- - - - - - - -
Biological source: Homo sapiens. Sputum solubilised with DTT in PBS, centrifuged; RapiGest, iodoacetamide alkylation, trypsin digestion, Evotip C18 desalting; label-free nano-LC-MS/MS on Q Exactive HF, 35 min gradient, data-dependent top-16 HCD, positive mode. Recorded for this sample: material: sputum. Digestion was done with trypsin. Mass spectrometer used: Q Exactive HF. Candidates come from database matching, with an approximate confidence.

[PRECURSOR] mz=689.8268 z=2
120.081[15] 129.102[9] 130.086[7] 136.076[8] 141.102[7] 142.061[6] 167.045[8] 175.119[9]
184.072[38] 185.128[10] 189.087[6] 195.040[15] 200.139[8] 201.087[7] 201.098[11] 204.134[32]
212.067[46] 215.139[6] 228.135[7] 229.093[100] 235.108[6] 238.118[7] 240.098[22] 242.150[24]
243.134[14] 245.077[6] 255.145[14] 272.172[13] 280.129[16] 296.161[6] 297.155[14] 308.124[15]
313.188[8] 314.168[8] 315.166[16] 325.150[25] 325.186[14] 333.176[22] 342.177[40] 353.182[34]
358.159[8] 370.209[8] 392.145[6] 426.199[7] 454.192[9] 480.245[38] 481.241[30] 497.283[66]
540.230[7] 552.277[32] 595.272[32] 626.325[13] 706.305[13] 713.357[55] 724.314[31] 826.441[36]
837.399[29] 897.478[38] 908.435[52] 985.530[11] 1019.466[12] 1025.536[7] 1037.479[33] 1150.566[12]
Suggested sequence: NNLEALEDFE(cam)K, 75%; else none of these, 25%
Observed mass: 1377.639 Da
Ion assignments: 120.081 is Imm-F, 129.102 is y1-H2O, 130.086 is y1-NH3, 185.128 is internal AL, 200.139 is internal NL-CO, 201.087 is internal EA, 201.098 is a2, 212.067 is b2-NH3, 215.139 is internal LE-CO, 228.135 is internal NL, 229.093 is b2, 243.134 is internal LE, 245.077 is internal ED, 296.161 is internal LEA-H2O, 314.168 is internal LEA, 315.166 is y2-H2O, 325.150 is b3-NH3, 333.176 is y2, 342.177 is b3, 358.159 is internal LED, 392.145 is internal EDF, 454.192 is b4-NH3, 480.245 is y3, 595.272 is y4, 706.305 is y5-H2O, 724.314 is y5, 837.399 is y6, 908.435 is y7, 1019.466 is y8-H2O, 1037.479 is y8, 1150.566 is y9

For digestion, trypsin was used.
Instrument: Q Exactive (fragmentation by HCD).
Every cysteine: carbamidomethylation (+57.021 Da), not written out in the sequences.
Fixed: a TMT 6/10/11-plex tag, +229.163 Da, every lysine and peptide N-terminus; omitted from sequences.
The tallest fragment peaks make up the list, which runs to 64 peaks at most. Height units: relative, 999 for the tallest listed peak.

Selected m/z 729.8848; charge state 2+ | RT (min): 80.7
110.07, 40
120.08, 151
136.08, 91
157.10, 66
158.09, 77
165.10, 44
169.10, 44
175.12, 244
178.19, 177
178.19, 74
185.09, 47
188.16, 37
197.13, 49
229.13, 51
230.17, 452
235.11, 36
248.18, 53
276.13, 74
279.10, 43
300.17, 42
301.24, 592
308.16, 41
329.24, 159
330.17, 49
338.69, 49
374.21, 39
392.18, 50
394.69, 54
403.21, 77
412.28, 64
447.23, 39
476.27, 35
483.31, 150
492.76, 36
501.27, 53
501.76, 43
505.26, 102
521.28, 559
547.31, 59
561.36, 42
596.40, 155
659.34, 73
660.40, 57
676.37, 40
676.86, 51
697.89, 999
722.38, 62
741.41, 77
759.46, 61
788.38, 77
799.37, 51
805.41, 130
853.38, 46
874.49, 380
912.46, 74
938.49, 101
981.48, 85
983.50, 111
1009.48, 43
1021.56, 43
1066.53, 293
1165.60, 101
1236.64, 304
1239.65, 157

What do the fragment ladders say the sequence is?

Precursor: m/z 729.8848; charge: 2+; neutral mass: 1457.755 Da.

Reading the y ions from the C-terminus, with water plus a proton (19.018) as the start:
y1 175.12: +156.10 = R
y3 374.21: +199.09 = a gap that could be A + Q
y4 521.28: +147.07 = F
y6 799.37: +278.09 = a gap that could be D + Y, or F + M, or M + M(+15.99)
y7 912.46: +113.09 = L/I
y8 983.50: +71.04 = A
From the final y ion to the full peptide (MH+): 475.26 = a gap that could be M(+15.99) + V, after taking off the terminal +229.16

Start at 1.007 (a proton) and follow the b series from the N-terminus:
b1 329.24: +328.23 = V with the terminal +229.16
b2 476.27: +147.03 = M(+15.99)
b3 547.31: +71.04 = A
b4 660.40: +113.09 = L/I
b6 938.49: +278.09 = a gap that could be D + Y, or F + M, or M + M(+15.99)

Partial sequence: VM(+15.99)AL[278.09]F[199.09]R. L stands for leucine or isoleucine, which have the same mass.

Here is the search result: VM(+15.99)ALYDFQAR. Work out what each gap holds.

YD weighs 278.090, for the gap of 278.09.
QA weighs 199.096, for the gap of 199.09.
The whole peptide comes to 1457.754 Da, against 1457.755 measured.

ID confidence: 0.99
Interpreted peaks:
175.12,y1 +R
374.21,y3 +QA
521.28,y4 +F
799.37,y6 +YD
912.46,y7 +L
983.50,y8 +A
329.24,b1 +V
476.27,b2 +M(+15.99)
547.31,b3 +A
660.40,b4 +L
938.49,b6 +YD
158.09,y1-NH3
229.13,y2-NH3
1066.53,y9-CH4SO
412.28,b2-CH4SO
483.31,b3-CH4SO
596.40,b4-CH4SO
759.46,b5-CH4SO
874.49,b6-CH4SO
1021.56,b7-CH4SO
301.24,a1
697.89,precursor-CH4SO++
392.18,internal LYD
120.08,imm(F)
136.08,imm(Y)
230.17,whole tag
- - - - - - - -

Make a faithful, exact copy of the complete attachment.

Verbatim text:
Biological source: Homo sapiens. Sputum solubilised with DTT in PBS, centrifuged; RapiGest, iodoacetamide alkylation, trypsin digestion, Evotip C18 desalting; label-free nano-LC-MS/MS on Q Exactive HF, 35 min gradient, data-dependent top-16 HCD, positive mode. Recorded for this sample: material: sputum. Digestion was done with trypsin. Mass spectrometer used: Q Exactive HF. Candidates come from database matching, with an approximate confidence.

[PRECURSOR] mz=689.8268 z=2
120.081[15] 129.102[9] 130.086[7] 136.076[8] 141.102[7] 142.061[6] 167.045[8] 175.119[9]
184.072[38] 185.128[10] 189.087[6] 195.040[15] 200.139[8] 201.087[7] 201.098[11] 204.134[32]
212.067[46] 215.139[6] 228.135[7] 229.093[100] 235.108[6] 238.118[7] 240.098[22] 242.150[24]
243.134[14] 245.077[6] 255.145[14] 272.172[13] 280.129[16] 296.161[6] 297.155[14] 308.124[15]
313.188[8] 314.168[8] 315.166[16] 325.150[25] 325.186[14] 333.176[22] 342.177[40] 353.182[34]
358.159[8] 370.209[8] 392.145[6] 426.199[7] 454.192[9] 480.245[38] 481.241[30] 497.283[66]
540.230[7] 552.277[32] 595.272[32] 626.325[13] 706.305[13] 713.357[55] 724.314[31] 826.441[36]
837.399[29] 897.478[38] 908.435[52] 985.530[11] 1019.466[12] 1025.536[7] 1037.479[33] 1150.566[12]
Suggested sequence: NNLEALEDFE(cam)K, 75%; else none of these, 25%
Observed mass: 1377.639 Da
Ion assignments: 120.081 is Imm-F, 129.102 is y1-H2O, 130.086 is y1-NH3, 185.128 is internal AL, 200.139 is internal NL-CO, 201.087 is internal EA, 201.098 is a2, 212.067 is b2-NH3, 215.139 is internal LE-CO, 228.135 is internal NL, 229.093 is b2, 243.134 is internal LE, 245.077 is internal ED, 296.161 is internal LEA-H2O, 314.168 is internal LEA, 315.166 is y2-H2O, 325.150 is b3-NH3, 333.176 is y2, 342.177 is b3, 358.159 is internal LED, 392.145 is internal EDF, 454.192 is b4-NH3, 480.245 is y3, 595.272 is y4, 706.305 is y5-H2O, 724.314 is y5, 837.399 is y6, 908.435 is y7, 1019.466 is y8-H2O, 1037.479 is y8, 1150.566 is y9

For digestion, trypsin was used.
Instrument: Q Exactive (fragmentation by HCD).
Every cysteine: carbamidomethylation (+57.021 Da), not written out in the sequences.
Fixed: a TMT 6/10/11-plex tag, +229.163 Da, every lysine and peptide N-terminus; omitted from sequences.
The tallest fragment peaks make up the list, which runs to 64 peaks at most. Height units: relative, 999 for the tallest listed peak.

Selected m/z 729.8848; charge state 2+ | RT (min): 80.7
110.07, 40
120.08, 151
136.08, 91
157.10, 66
158.09, 77
165.10, 44
169.10, 44
175.12, 244
178.19, 177
178.19, 74
185.09, 47
188.16, 37
197.13, 49
229.13, 51
230.17, 452
235.11, 36
248.18, 53
276.13, 74
279.10, 43
300.17, 42
301.24, 592
308.16, 41
329.24, 159
330.17, 49
338.69, 49
374.21, 39
392.18, 50
394.69, 54
403.21, 77
412.28, 64
447.23, 39
476.27, 35
483.31, 150
492.76, 36
501.27, 53
501.76, 43
505.26, 102
521.28, 559
547.31, 59
561.36, 42
596.40, 155
659.34, 73
660.40, 57
676.37, 40
676.86, 51
697.89, 999
722.38, 62
741.41, 77
759.46, 61
788.38, 77
799.37, 51
805.41, 130
853.38, 46
874.49, 380
912.46, 74
938.49, 101
981.48, 85
983.50, 111
1009.48, 43
1021.56, 43
1066.53, 293
1165.60, 101
1236.64, 304
1239.65, 157

What do the fragment ladders say the sequence is?

Precursor: m/z 729.8848; charge: 2+; neutral mass: 1457.755 Da.

Reading the y ions from the C-terminus, with water plus a proton (19.018) as the start:
y1 175.12: +156.10 = R
y3 374.21: +199.09 = a gap that could be A + Q
y4 521.28: +147.07 = F
y6 799.37: +278.09 = a gap that could be D + Y, or F + M, or M + M(+15.99)
y7 912.46: +113.09 = L/I
y8 983.50: +71.04 = A
From the final y ion to the full peptide (MH+): 475.26 = a gap that could be M(+15.99) + V, after taking off the terminal +229.16

Start at 1.007 (a proton) and follow the b series from the N-terminus:
b1 329.24: +328.23 = V with the terminal +229.16
b2 476.27: +147.03 = M(+15.99)
b3 547.31: +71.04 = A
b4 660.40: +113.09 = L/I
b6 938.49: +278.09 = a gap that could be D + Y, or F + M, or M + M(+15.99)

Partial sequence: VM(+15.99)AL[278.09]F[199.09]R. L stands for leucine or isoleucine, which have the same mass.

Here is the search result: VM(+15.99)ALYDFQAR. Work out what each gap holds.

YD weighs 278.090, for the gap of 278.09.
QA weighs 199.096, for the gap of 199.09.
The whole peptide comes to 1457.754 Da, against 1457.755 measured.

ID confidence: 0.99
Interpreted peaks:
175.12,y1 +R
374.21,y3 +QA
521.28,y4 +F
799.37,y6 +YD
912.46,y7 +L
983.50,y8 +A
329.24,b1 +V
476.27,b2 +M(+15.99)
547.31,b3 +A
660.40,b4 +L
938.49,b6 +YD
158.09,y1-NH3
229.13,y2-NH3
1066.53,y9-CH4SO
412.28,b2-CH4SO
483.31,b3-CH4SO
596.40,b4-CH4SO
759.46,b5-CH4SO
874.49,b6-CH4SO
1021.56,b7-CH4SO
301.24,a1
697.89,precursor-CH4SO++
392.18,internal LYD
120.08,imm(F)
136.08,imm(Y)
230.17,whole tag